The 47 oinochoai illustrate the shape’s typology, which initially followed Corinthian fashion, then delved into imaginative hybrids, then imitated “Rhodian” bronze oinochoai, for which Shefton has now restored an Etruscan rather than Greek identity (B. Shefton, “On the Rhodian Oinochoai,” in F. Lo Schiavo and A. Romualdi, eds., I complessi archeologici di Trestina e di Fabbrecce nel Museo Archeologico di Firenze [Rome 2009] 128–38; see also J.M. Turfa, rev. of I complessi archeologici di Trestina e di Fabbrecce nel Museo Archeologico di Firenze, edited by F. Lo Schiavo and A. Romualdi, AJA 115  www.ajaonline.org).
Eleven amphoras illustrate the beginning of Etrusco-Corinthian at Tarquinia, associated with Caeretan workshops. Gabrielli describes three distinct fabrics: analytical materials studies could resolve problems of source identification. Other possibilities are raised: the Caeretan Ciclo di Monte Abatone amphoras have relatives in bucchero and impasto fabrics; Gabrielli suspects that most are of Tarquinian manufacture. Her exceedingly detailed observations may be lost on the economic historian but can be invaluable if you are puzzling over a museum piece or excavated find.
The move of the Bearded Sphinx Painter from Vulci to Caere (600 B.C.E.) is seen as the resurgence of the Caeretan economy and a depression at Vulci, where later, the “third generation” of painters seems to have coordinated a major reorganization and standardization of the industry, seen in the works of the Ciclo dei Rosoni: artists no longer had creative freedom but must supply a consistent product for the daily use of urban consumers, who seem not to have demanded “quality of execution” in graphics (532, 535). The footed cups (459–73), available painted and unpainted, were also found in domestic contexts at Tarquinia (see workshop of the Pittore dei Rosoni [nos. 581, 617]).
Tarquinia is assuming a more prominent place in Etrusco-Corinthian production. Gabrielli agrees with Szilágyi that the Painter of the Kithara was Tarquinian (381–85, no. 511). The photographs of pl. 22a–d are nearly illegible, and these are scenes that deserve renewed attention, as they include a male seated on a folding stool, and a sea serpent with two leonine heads and frolicking monsters or pups. Past publications are not much better (but see a partial drawing in J.G. Szilágyi, Ceramica etrusco-corinzia figurata. Pt. 2, 590/580–550 a.C. [Florence 1998] 478–79, fig. 89a, b).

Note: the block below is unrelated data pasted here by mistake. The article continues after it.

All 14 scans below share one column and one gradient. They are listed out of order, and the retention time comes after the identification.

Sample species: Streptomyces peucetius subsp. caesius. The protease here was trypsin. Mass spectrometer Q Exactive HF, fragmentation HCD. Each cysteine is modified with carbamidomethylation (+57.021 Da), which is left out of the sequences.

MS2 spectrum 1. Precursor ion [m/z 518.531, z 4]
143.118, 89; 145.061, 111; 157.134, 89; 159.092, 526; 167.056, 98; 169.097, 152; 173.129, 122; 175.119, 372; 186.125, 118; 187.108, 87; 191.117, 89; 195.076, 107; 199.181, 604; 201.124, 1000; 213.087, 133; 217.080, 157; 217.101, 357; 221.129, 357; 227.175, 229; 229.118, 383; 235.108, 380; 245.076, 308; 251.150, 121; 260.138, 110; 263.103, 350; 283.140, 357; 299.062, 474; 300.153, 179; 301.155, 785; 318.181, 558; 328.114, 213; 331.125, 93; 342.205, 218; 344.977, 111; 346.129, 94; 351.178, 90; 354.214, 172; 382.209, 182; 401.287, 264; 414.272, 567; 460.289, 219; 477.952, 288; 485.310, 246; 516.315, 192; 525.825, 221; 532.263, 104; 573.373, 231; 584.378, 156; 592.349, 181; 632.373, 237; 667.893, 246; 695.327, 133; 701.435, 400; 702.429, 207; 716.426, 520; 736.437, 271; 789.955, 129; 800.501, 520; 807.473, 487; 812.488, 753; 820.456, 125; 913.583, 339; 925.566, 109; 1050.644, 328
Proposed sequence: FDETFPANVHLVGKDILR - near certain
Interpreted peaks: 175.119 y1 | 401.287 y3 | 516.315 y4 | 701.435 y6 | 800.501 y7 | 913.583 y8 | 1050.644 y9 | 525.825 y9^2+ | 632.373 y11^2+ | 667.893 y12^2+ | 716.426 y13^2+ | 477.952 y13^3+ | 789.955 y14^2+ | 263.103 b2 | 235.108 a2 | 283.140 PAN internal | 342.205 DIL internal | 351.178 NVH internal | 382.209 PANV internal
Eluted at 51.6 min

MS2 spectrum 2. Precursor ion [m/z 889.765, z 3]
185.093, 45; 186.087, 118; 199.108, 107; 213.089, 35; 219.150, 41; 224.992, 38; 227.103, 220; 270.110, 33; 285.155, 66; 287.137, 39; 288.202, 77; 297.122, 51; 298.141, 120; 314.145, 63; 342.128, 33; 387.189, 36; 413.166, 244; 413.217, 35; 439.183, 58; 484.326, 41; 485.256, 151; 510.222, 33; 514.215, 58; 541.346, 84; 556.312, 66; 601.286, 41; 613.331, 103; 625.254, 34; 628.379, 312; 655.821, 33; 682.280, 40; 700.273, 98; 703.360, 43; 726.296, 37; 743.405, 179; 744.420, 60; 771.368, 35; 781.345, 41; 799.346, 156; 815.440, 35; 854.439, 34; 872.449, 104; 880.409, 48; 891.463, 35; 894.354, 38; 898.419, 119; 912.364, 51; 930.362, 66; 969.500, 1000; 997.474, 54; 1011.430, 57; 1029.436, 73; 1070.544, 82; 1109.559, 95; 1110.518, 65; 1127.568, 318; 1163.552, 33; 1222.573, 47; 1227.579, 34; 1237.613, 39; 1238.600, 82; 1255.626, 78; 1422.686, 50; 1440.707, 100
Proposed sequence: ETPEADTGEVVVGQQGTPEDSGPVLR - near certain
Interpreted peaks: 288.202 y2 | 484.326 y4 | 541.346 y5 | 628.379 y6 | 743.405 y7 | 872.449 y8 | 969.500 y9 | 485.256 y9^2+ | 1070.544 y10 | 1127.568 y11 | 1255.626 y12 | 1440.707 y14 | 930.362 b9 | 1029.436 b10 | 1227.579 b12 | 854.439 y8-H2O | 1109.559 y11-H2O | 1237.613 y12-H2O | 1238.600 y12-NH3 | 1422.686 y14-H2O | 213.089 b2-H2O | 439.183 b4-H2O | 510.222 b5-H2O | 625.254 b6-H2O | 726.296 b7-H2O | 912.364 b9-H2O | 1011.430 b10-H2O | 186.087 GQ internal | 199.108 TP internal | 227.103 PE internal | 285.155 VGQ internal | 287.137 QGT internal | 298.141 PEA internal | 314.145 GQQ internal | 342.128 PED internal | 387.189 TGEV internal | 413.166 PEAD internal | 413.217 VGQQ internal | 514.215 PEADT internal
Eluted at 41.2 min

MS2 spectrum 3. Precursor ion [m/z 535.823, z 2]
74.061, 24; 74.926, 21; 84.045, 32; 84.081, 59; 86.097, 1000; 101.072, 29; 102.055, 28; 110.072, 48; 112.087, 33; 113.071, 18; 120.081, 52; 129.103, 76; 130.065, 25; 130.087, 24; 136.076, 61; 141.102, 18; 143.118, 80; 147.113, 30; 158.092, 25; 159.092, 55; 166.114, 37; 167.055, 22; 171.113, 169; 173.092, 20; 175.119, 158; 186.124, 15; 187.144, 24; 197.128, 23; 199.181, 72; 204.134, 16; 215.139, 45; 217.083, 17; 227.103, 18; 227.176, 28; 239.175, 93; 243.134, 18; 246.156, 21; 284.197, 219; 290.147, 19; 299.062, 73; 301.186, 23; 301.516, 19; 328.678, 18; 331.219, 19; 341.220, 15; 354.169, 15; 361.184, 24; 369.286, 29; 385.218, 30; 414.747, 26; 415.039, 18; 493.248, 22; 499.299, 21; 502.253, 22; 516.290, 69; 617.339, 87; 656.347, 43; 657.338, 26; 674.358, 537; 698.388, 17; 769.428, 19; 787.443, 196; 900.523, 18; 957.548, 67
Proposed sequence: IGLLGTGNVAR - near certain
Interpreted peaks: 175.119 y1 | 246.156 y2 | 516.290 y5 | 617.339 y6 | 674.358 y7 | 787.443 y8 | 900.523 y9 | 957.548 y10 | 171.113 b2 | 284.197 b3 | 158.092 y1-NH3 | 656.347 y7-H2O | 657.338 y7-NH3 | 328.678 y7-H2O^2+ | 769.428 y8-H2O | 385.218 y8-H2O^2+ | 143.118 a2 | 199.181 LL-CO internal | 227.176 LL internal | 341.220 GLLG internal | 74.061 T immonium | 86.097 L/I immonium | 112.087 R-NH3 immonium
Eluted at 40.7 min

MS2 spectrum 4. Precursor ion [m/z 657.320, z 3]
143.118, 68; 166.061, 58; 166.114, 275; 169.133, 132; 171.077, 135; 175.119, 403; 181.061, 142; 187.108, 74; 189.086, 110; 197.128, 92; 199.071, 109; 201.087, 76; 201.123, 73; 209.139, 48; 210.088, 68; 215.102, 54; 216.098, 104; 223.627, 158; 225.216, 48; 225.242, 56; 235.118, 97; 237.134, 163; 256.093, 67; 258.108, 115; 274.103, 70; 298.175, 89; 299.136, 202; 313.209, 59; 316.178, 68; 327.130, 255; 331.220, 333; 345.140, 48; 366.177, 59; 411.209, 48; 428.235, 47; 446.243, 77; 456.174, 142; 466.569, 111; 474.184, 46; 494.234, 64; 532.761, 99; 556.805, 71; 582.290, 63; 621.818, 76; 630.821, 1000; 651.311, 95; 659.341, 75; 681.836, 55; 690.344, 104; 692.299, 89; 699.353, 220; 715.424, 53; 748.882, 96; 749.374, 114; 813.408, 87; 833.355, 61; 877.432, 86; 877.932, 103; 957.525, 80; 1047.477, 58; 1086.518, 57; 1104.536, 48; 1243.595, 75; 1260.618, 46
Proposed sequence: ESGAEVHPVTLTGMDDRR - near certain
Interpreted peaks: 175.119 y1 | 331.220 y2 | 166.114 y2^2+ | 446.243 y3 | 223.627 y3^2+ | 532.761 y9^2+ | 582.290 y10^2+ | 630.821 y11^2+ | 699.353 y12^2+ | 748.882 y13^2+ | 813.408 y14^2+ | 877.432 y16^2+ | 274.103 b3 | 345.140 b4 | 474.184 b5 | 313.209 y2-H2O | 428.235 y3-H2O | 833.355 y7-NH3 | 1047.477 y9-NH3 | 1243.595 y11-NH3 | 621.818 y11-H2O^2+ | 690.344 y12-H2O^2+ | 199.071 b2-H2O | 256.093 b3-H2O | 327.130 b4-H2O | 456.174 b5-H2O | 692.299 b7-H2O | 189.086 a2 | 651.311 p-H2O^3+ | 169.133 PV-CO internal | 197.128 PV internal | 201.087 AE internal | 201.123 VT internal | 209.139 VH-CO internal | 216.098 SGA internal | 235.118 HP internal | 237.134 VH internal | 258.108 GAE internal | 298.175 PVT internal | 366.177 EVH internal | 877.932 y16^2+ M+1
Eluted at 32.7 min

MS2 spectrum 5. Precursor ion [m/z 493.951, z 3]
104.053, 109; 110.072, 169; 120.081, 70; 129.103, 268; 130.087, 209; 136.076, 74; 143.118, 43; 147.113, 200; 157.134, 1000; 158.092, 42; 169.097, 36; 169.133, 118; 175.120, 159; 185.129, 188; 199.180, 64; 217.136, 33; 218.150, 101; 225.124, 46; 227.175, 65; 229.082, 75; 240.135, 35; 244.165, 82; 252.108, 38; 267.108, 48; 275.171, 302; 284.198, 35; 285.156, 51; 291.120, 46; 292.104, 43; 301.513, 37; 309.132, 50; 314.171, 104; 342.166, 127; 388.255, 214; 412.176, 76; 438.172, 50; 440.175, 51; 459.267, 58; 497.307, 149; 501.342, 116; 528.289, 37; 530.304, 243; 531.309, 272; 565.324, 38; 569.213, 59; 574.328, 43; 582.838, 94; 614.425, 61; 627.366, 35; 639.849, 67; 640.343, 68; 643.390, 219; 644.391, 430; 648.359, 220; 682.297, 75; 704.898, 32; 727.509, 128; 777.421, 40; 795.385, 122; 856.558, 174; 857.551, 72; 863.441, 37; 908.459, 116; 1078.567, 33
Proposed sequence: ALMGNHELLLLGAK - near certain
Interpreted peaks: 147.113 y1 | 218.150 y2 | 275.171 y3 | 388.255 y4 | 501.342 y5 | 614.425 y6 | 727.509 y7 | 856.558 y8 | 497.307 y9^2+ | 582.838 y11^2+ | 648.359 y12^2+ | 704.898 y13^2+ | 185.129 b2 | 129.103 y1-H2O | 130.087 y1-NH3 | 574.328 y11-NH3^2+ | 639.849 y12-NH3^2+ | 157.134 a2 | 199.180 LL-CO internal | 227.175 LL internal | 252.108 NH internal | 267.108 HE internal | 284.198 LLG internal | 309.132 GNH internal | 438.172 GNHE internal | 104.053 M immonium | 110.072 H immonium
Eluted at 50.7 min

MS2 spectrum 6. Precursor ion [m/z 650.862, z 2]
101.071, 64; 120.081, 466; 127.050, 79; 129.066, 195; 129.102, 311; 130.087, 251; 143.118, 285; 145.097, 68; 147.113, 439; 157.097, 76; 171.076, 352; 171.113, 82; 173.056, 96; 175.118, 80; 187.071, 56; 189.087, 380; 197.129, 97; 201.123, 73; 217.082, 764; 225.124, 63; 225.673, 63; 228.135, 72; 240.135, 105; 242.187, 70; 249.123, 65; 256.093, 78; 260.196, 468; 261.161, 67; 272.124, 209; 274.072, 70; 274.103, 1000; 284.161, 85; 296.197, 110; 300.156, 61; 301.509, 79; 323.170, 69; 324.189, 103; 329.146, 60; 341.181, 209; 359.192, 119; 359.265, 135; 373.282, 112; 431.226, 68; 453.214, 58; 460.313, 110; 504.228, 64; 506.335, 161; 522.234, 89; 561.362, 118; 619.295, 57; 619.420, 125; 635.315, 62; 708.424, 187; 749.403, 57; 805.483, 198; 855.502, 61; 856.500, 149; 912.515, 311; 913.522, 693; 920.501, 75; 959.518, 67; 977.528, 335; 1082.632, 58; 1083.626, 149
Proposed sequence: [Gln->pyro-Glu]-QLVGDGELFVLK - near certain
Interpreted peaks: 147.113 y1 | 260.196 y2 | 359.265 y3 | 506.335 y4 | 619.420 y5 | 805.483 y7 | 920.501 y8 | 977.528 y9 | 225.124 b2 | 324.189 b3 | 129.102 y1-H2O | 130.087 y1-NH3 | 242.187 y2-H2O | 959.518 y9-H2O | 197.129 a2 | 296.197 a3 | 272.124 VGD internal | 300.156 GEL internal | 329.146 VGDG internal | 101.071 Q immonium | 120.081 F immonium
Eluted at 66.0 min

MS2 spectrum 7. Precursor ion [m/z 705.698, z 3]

For vase typology, see Gabrielli’s figures diagramming the rays, bands, dots of the oft-neglected aryballoi, and alabastra that turn up in excavations and museum collections outside Italy (13–24 [figs.], 319–20 [figs.], figs. 1–26). I had to make myself a concordance of attributions and shapes: in short, piriform aryballoi and alabastra equate to “running dog” style; globular aryballoi and alabastra include the Pescia Romana, Code Annodate, Galli Affrontati, and Ucelli Painters and Gruppo Vitelleschi. Wine service (oinochoai, amphoras, olpai) was produced especially by the workshops Senza Grafitto (and its offshoots), Degli Archetti Intrecciati, and Gruppo a Squame.
The author includes notes on fabrics, so perhaps one day X-ray fluorescence or other analyses can resolve issues of origin and workshop. Many typos remain, especially in foreign words and names (Szilágyi 1988, 385 should be 1998, as cited above). Analyses and references are thought-provoking and comprehensive, and I hope Gabrielli will continue to publish other such collections. Furthermore, I fervently hope that publishers will support her scholarship with the indexing and illustrations it deserves.
Jean Macintosh Turfa
The University of Pennsylvania Museum
Philadelphia, Pennsylvania 19104-6324
Book Review of Ceramica etrusco-corinzia del Museo archeologico di Tarquinia, by Roberta Gabrielli
Reviewed by Jean Macintosh Turfa
American Journal of Archaeology Vol. 116, No. 2 (April 2012)
Published online at www.ajaonline.org/book-review/1105